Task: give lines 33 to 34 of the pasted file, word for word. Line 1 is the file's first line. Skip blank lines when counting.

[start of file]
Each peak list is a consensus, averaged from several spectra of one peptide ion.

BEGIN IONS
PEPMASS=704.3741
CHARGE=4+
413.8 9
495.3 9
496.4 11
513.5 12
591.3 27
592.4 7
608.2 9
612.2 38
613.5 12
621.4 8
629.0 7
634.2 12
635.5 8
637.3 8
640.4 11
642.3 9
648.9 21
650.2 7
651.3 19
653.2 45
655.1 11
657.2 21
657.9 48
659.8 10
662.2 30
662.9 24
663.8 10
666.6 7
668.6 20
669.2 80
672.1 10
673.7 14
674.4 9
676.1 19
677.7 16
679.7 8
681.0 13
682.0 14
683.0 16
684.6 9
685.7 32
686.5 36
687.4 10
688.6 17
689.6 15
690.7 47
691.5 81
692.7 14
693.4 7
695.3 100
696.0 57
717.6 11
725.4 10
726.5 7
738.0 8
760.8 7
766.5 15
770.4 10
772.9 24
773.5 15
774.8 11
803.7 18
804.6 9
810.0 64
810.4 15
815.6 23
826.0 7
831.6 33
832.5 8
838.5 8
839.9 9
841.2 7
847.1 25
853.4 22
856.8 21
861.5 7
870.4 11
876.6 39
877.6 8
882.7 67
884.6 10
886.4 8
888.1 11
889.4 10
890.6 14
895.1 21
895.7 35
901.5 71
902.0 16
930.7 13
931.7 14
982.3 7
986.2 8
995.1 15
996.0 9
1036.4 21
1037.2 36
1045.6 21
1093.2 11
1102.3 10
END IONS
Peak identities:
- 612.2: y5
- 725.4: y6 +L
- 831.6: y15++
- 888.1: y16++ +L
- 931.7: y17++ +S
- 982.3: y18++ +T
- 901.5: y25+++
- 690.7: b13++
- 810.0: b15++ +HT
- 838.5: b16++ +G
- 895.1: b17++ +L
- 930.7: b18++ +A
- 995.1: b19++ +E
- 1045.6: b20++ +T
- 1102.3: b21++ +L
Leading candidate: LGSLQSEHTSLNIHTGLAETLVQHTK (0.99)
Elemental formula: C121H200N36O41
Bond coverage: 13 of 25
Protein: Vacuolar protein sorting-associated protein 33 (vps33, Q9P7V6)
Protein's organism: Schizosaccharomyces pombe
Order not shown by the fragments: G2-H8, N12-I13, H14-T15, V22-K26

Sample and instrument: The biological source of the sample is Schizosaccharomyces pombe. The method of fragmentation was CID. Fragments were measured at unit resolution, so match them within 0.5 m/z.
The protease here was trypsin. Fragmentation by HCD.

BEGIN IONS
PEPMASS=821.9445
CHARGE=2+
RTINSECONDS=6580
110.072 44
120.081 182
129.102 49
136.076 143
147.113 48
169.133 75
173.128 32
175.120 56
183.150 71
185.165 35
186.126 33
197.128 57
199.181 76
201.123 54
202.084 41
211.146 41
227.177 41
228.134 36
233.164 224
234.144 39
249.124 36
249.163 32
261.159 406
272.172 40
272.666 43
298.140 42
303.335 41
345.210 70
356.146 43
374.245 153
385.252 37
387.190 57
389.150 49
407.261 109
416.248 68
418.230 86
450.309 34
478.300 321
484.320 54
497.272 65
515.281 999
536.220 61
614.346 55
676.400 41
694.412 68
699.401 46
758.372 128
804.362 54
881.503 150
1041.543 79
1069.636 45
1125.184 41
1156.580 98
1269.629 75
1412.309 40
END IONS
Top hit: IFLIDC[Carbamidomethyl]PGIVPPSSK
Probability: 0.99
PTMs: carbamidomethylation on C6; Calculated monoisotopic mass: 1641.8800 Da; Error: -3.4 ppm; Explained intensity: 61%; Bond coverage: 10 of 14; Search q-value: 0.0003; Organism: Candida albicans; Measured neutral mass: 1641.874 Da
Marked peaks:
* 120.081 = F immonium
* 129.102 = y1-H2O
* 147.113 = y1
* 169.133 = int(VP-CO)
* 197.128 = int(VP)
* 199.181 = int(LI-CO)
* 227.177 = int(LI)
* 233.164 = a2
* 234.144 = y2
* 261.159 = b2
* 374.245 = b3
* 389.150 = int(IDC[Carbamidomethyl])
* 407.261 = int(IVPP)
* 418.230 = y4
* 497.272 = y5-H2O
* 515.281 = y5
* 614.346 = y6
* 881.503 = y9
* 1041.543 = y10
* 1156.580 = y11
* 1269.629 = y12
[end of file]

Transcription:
668.6 20
669.2 80